While listening to our last podcast, Emily and I realized we cut each other off… a lot. We talk over each other on occasion, especially if we’re sharing something about ourselves with others.
We’re both just so enthusiastic and eager to share all the love we have for each other and our lives!
I’ve noticed it before; like when we’re sharing about travel, SCUBA diving, or how we met. The poor person(s) head on the receiving end is bouncing back and forth between us both like a tennis match. It’s quite comical actually.
Sometimes I laugh about it later, as the recipient of our enthusiasm is pondering “What the hell was that flurry of animation and verbal stuff I just witnessed?”
Since we discuss the importance of good communication in many of our podcasts, we thought it would be a good idea to share some exercises.
Some Topics Discussed in this Episode
In order to communicate effective in any relationship, we need mindfulness.
What is mindfulness?
From Jon Kabat-Zinn, famous teacher of mindfulness and meditation: “Mindfulness means paying attention in a particular way; on purpose, in the present moment, and nonjudgmentally.”
If you’re new to mindfulness or meditation, start here http://jaredakers.com/meditation
Mindfulness for me involves emotional intelligence, being at peace with myself so I’m capable of being mindful and in the moment. I can be present and aware of my emotions because my heart and mind are in tune. I’m driven less by ego, regret, guilt or shame and more Just love.
Three key components to mindful conversation (from Search Inside Yourself):
- Mindful Listening: Giving your full attention to the one speaking, not just waiting for your chance to speak. If you find your mind wandering, gently bring it back as in meditation.
- Looping: Closing the loop of communication. The person listening loops back by saying what he/she thought they heard the speaker say.
- Dipping: “dipping,” or checking in with ourselves. The main reason we do not listen to others is that we get distracted by our own feelings and internal chatter, often in reaction to what the other person said. The best way to respond to these internal distractions is to notice and acknowledge them. Know that they are there, try not to judge them, and let them go if they are willing to go. If feelings or other internal distracters decide to stay around, let them be and just be aware of how they may affect your listening. You can think of dipping as self-directed mindfulness during listening.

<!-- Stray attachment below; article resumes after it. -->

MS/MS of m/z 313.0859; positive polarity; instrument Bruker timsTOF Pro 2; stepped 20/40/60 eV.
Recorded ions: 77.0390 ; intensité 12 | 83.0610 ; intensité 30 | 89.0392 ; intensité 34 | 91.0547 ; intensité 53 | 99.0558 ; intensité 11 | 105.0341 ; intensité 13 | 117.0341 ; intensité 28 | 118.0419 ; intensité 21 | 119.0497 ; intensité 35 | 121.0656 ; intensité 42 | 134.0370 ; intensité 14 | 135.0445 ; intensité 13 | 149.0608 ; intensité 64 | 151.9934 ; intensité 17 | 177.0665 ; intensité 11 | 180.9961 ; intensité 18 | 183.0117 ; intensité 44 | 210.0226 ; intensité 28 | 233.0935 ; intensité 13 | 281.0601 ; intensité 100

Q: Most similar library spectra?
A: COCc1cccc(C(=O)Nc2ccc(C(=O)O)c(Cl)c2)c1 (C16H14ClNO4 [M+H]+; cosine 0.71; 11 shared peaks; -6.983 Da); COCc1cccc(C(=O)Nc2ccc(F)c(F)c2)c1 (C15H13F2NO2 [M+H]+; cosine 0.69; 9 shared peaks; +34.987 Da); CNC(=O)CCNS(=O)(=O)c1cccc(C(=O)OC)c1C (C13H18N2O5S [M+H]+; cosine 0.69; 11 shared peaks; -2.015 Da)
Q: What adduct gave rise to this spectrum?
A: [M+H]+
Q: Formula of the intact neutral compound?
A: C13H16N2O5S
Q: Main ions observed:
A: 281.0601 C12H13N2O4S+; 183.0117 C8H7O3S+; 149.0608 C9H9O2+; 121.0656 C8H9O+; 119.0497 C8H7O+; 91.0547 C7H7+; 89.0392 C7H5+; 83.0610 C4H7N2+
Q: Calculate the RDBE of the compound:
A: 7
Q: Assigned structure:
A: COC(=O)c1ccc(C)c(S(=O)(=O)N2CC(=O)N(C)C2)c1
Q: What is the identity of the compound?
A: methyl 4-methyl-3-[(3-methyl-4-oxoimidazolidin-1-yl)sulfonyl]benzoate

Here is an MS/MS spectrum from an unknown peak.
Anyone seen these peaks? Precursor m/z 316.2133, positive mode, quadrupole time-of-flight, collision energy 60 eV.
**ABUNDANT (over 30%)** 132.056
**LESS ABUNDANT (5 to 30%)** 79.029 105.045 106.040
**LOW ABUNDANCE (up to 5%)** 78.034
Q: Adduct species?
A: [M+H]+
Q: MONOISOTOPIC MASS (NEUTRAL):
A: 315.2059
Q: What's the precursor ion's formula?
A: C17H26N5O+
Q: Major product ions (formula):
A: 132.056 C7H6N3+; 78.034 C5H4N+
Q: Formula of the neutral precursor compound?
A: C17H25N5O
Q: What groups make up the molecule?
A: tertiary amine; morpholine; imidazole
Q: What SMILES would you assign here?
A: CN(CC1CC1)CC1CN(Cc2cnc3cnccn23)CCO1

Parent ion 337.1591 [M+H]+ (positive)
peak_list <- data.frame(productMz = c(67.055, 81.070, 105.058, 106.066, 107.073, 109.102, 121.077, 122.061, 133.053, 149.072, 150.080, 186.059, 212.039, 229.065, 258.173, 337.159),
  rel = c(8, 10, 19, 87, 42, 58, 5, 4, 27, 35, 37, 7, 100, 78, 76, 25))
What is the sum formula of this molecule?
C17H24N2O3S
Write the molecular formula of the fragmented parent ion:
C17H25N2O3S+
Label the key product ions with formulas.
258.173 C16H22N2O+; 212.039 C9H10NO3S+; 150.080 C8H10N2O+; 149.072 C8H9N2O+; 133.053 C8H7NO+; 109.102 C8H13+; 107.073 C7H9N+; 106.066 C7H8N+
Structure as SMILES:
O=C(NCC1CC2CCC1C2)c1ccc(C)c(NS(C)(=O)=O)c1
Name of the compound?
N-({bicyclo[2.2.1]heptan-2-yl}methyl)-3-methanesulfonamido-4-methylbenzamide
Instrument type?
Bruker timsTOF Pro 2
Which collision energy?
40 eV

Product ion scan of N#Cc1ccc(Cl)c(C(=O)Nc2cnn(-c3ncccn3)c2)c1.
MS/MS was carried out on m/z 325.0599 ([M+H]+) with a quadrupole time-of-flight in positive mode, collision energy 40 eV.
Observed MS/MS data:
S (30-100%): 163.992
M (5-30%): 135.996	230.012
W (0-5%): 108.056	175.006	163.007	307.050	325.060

Dipping is also useful for the speaker. As the speaker speaks, it is useful for her to dip and see what feelings arise as she is speaking . If she likes, she may talk about them, or if she prefers, simply acknowledge them, try not to judge them, and let them go if they are willing to go.
Mindful Conversation Exercise
To perform this exercise, we practice listening, looping, and dipping. Basically we each take turns talking for 3-4 minutes while dipping ourselves to detect any emotions. Afterwards we repeat what we heard the other say and we continue to discuss this until the speaker feels the listener understood them completely.
We also practiced the traditional “I” Statement Exercise. For example:
I feel (emotion)______ when ___(the situation)___, and I would like ___(your request/need).
Resources and Related Topics from this Episode:
- Search Inside Yourself: The Unexpected Path to Achieving Success, Happiness (and World Peace), Chade-Meng Tan
- Mindfulness and Meditation
- Communication Exercises – “I” Statements & Active Listening (.PDF)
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